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2006Research Conference | June 15–16

This conference highlighted the work of invited speakers, independent researchers who have received grant funds from the Institute of Education Sciences, and trainees supported through predoctoral training grants and postdoctoral fellowships. The presentations are those of the authors and do not necessarily represent the views of the U.S. Department of Education or the Institute of Education Sciences.
Hyatt Regency Washington on Capitol Hill
400 New Jersey Avenue, N.W.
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Improving the Teaching and Learning of Science through the CREDE Five Standards for Effective Pedagogy

Trish Stoddart, University of California, Berkeley
Roland Tharp, University of California, Berkeley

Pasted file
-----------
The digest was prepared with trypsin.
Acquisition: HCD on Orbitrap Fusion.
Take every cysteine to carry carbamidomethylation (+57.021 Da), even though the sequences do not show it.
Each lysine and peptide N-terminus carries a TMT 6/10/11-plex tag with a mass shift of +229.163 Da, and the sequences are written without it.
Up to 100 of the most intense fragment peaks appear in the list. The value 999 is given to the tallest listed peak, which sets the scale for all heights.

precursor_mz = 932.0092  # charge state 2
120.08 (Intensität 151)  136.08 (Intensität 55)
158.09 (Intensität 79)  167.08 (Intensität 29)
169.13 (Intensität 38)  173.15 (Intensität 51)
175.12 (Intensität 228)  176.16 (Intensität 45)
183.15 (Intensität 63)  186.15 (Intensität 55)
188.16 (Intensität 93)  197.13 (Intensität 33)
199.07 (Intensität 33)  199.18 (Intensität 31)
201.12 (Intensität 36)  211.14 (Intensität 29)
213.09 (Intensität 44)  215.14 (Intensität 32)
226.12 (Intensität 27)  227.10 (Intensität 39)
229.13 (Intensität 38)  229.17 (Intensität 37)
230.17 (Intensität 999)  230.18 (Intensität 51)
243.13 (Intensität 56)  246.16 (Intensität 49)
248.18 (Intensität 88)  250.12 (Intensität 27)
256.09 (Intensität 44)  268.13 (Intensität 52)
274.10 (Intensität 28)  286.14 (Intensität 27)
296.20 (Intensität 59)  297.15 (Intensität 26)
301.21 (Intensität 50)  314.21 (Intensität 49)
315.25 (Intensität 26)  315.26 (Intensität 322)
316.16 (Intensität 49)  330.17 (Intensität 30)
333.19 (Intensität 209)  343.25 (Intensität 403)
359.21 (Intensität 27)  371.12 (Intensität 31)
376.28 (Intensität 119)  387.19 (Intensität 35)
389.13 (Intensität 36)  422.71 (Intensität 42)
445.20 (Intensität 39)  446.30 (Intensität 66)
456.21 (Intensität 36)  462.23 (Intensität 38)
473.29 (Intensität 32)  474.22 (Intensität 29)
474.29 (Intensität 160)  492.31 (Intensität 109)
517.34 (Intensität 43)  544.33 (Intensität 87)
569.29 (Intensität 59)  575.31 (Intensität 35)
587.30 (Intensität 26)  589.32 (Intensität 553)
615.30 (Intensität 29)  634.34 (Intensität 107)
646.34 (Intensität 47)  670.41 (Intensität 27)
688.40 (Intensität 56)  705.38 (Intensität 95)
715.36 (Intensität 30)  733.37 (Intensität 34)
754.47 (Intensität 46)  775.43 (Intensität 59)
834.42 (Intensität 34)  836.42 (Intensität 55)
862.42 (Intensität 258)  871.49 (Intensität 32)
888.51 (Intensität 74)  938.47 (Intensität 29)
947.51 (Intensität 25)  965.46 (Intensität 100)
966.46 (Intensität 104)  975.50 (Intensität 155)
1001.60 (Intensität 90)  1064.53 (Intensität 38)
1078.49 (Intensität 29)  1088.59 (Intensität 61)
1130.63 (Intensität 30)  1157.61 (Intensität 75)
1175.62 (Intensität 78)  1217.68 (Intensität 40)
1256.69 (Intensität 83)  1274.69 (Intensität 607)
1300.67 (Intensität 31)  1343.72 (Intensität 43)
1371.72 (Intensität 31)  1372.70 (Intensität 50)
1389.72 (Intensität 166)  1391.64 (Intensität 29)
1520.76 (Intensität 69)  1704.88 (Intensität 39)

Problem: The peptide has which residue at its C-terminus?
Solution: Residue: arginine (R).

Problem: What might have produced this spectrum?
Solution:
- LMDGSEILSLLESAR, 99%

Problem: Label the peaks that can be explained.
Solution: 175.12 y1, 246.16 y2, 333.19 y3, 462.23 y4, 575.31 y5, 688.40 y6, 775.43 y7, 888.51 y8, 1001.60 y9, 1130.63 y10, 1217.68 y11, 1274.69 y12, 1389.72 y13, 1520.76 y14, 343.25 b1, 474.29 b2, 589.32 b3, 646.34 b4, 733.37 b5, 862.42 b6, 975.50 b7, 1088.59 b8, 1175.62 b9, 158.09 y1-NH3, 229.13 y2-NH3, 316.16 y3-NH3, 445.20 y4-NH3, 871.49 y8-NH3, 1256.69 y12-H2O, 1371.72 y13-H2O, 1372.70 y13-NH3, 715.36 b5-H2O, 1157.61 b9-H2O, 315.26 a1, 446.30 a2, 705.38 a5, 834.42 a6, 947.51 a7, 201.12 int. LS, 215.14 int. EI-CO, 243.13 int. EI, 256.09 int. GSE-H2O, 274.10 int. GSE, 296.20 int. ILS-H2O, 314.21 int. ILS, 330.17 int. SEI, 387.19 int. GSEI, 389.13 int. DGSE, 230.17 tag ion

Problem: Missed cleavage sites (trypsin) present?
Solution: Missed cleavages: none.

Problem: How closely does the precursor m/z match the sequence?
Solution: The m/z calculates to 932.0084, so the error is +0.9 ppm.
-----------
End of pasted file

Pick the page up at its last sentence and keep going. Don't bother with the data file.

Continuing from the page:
Abstract: This poster will describe the socio-cultural model of science education, developed by researchers at the Center for Research on Education, Diversity and Excellence (CREDE) at UC Berkeley, and discuss the impact on student achievement. The instructional approach incorporates the CREDE Five Standards for Effective Pedagogy (CFSEP) which identify specific and observable teacher actions that a substantial body of empirical research has demonstrated raise the achievement of culturally and linguistically diverse students and improve their motivation to learn. These standards include: 1) Joint Productive Activity: Teacher and Students Producing Together: 2) Instructional Conversation; 3) Developing Language and Literacy across the Curriculum: 4) Contextualization: Connecting School to Students' Lives: and 5) Teaching Complex Thinking. The highest order of implementation involves the integration of all five standards. In inquiry science instruction, the integration of the CFESP provides cultural and linguistic contextualization of higher order science concepts that makes them meaningful to students and through instructional conversation and joint productive activity supports them in articulating and representing their understanding. The poster will include text and video exemplars of the CFESP in elementary science classrooms. Student achievement data from CFESP classrooms will be presented that show significant improvements in student achievement across context and time when compared to non-CFESP classrooms. These data include informal assessments (concept maps, teacher classroom assessments) and standardized tests (SAT and Woodcock Munoz) that show improvement in student learning in science, language and literacy.